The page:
An Equitable Water Future - A National Briefing Paper

From the U.S. Water Alliance, An Equitable Water Future explores the implications of water supply stress and management on vulnerable or disadvantaged communities and discusses the opportunities to build more equitable water systems. The report identifies the ways in which water issues like affordability and aging infrastructure disproportionately impact vulnerable communities, and highlights the potential to leverage water systems to build water equity. The Alliance determined that the focal elements to building water equity are to ensure that all people have access to safe, clean water; benefit from water infrastructure investments; and are climate resilient. There are over 100 examples and detailed case studies in the report that highlight the best practices occurring around the country which address these 3 “pillars of water equity.”

Part One: Water Stress and Vulnerable Communities describes the critical challenges facing the water sector and how they impact the most vulnerable communities. The report suggests that vulnerable communities that face various forms of water stress are “held back from full participation in the economy,” therefore lowering productivity and competitiveness. The challenges or impacts to the water system that are described include: Aging and inadequate infrastructure, Lack of infrastructure, Affordability, Fragmentation, Water Quality, Climate Impacts, Flooding, Siting of hazards (regarding the siting of hazardous facilities in low-income neighborhoods and communities of color creating health disparities), and engaging Public participation. 

Identify which water stresses are present in your community. 

From this analysis, there are a number of Climate impacts discussed:

  • Climate change threatens water systems that were designed for conditions that no longer exist - notably, predictable snow and rainfall patterns and steady sea levels.
  • Extreme storms such as Hurricanes Katrina, Rita, and Sandy which broke historical records and overwhelmed existing infrastructure.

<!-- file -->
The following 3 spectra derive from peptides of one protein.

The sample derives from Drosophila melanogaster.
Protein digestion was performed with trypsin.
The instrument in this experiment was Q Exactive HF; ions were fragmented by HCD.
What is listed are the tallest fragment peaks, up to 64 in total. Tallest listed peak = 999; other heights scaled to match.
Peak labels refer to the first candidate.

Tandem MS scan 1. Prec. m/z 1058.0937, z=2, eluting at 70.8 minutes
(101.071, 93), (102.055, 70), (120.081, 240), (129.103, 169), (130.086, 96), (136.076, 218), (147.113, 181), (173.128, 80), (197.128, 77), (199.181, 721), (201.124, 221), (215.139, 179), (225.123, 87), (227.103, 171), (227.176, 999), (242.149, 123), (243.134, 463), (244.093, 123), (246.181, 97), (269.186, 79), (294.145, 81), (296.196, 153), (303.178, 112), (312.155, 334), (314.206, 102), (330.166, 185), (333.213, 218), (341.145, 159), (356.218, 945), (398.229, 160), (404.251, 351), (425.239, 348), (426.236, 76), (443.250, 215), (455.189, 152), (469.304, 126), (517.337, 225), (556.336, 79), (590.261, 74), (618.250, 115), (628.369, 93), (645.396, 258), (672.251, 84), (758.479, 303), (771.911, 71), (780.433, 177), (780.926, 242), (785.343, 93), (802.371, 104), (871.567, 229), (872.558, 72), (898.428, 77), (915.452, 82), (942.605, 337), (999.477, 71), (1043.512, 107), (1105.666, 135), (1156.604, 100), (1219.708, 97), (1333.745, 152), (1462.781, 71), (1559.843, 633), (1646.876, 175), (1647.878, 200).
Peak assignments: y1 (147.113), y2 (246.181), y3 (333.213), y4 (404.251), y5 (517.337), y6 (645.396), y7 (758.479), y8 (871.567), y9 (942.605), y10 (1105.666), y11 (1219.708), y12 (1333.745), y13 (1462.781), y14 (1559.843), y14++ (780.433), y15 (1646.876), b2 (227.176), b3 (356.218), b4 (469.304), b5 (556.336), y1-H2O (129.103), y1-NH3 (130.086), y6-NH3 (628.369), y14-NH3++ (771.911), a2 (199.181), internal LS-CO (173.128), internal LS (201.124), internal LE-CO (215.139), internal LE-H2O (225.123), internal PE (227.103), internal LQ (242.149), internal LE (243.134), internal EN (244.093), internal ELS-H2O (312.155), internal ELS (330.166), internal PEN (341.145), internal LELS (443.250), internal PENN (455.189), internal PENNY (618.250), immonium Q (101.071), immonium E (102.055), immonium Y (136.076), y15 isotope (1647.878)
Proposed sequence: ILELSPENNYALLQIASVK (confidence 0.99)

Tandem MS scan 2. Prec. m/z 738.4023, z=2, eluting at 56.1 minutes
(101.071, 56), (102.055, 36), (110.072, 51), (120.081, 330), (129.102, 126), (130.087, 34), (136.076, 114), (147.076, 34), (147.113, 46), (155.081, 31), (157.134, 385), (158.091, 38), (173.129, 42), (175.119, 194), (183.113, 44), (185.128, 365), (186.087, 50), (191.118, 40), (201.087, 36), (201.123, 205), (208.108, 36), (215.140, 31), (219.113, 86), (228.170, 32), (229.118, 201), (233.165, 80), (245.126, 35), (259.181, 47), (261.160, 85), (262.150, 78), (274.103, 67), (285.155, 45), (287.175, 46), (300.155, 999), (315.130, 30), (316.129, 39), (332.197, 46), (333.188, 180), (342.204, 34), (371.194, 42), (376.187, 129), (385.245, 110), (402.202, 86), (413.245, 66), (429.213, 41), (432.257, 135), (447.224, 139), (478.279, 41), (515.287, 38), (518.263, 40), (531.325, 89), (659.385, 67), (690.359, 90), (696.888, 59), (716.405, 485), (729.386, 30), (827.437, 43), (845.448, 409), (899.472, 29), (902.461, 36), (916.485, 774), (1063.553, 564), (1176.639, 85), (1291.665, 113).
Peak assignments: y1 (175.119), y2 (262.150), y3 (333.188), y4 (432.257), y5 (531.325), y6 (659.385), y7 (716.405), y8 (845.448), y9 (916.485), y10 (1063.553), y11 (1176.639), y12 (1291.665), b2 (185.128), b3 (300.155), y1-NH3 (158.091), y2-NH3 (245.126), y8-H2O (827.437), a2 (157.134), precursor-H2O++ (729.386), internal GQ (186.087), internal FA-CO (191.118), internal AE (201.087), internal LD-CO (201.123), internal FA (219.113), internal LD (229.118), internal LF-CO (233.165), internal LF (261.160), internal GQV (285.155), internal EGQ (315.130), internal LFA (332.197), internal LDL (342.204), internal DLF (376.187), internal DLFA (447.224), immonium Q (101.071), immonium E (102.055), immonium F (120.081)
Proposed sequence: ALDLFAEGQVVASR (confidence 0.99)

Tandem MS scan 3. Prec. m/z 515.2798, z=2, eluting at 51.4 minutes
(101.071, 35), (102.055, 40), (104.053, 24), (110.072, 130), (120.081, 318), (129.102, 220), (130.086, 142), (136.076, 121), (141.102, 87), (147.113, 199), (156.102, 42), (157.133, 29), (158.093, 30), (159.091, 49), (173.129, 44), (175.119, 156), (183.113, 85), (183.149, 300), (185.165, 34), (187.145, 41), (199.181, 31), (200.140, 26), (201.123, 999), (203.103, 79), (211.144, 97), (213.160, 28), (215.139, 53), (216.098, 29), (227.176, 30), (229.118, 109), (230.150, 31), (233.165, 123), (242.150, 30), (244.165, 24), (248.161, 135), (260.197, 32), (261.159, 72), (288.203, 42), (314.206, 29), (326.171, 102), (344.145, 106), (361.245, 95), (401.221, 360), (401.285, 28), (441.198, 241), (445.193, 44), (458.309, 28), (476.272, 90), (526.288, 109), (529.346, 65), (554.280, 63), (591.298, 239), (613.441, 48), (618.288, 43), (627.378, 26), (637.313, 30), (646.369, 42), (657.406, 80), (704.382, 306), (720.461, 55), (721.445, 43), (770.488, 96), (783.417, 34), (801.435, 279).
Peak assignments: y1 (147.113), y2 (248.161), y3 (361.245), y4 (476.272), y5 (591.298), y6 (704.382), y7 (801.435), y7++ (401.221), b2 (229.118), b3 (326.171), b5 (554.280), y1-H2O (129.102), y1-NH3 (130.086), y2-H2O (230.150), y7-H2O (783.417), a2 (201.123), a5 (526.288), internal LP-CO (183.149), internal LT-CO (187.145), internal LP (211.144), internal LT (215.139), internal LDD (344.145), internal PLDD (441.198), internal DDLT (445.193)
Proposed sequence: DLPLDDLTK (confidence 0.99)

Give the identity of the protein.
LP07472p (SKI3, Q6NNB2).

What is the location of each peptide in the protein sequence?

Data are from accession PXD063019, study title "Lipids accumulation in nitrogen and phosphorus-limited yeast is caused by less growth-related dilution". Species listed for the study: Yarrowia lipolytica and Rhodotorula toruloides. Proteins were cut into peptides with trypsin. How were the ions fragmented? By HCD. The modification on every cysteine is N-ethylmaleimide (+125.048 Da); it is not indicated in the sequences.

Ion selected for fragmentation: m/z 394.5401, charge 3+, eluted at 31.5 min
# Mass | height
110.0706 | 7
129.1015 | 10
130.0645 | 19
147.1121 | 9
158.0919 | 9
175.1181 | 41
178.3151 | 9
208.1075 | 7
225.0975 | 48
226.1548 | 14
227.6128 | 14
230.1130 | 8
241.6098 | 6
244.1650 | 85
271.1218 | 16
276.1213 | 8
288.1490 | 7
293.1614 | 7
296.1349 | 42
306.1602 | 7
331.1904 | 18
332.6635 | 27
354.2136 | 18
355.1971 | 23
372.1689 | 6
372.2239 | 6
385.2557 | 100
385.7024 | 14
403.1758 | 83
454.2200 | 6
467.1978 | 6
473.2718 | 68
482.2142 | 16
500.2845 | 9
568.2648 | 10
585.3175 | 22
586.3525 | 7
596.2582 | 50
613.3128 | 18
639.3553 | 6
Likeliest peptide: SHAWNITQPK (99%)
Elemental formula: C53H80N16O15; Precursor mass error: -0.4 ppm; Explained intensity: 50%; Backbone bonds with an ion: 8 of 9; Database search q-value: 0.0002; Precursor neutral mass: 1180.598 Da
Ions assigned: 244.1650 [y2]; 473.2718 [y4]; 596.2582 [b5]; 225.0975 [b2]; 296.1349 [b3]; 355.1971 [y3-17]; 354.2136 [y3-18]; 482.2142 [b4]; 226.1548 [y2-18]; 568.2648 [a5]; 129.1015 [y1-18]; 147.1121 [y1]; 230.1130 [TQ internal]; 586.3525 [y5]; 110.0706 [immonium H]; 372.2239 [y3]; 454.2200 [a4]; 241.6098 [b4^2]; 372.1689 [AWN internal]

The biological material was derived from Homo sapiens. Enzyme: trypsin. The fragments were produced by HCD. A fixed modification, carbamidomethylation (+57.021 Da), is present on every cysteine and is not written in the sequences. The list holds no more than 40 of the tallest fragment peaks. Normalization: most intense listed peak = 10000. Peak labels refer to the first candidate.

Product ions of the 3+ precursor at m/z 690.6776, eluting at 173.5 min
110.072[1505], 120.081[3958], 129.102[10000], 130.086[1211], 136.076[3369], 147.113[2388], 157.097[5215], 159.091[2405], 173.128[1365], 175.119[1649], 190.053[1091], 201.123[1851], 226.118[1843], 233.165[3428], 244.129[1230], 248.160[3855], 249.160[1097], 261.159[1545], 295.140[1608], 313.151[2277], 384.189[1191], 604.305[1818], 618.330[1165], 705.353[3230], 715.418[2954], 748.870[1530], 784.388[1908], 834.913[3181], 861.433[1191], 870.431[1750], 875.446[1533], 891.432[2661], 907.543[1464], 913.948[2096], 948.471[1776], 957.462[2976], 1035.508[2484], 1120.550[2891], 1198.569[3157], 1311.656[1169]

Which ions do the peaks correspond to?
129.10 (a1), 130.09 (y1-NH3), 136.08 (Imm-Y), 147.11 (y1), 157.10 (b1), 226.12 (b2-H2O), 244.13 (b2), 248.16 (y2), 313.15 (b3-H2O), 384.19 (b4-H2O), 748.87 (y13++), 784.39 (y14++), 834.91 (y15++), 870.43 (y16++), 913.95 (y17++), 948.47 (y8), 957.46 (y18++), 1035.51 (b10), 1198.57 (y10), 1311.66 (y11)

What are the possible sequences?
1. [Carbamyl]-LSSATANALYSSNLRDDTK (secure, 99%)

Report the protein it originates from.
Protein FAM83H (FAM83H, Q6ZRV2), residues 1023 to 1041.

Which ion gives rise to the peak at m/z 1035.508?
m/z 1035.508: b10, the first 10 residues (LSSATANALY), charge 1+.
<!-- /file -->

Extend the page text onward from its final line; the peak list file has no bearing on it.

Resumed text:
• There is evidence that changing temperatures are increasing the frequency, unpredictability, and destructive force of wildfires, hurricanes, and rainstorms.
  • Sea level rise, combined with land subsidence, makes storms more destructive and puts coastal areas at risk of permanent inundation.

Part Two, the Pillars of Water Equity, is a framework to advance water equity in America, organized around three areas where progress is occurring:

1. Ensure all people have access to clean, safe, affordable water service;

2. Maximize the community and economic benefits of water infrastructure investment; and

3. Foster community resilience in the face of a changing climate.

This resource was featured in the June 29, 2017, ASAP Newsletter.

"This briefing paper by the U.S. Water Alliance examines the connections between water management practices and the outlook for vulnerable communities across the United States. Drawing on sources from the public, private, and nonprofit sectors, the paper proposes the Pillars of Water Equity, a framework by which communities may achieve resilience through investments in infrastructure for clean, safe, and affordable water."

The report details adaptation strategies to help meet these water equity goals. Regarding water access issues, some affordability strategies are delineated. For example, the report describes how some utilities are incorporating affordability considerations into their rate structures -  such as alternative rate structures like inclining block rates and income-qualified rates, which can promote long-term affordability for low-income residents. Utilities can also lower their overall rates by increasing their operating efficiency, reducing water loss, optimizing water sources, and, potentially, consolidating or regionalizing utility operations.

Here are a few of the inspiring case studies from the report:

The Milwaukee Metropolitan Sewerage District is undertaking an $80 million project that will remove the concrete that runs along the river and replace it with a more resilient alternative, reducing flood risk for the surrounding area and creating new green space.

The Sewerage & Water Board of New Orleans climate planning considers how to leverage its response to environmental challenges to make New Orleans a stronger, more equitable city. This includes using investment in climate adaptation to connect vulnerable communities to economic opportunity.

Catalyst Miami, a community organization that provides social services like health coaching and financial planning, is engaging vulnerable communities in climate initiatives. The organization offers a course that prepares residents to participate in the climate planning process - which provides an overview of the effects of climate change in Miami; reviews adaptation strategies from around the country; and offers public speaking training for residents to prepare them to effectively communicate with public officials.



Publication Date: June 6, 2017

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  • Assessment
  • Best practice
  • Case study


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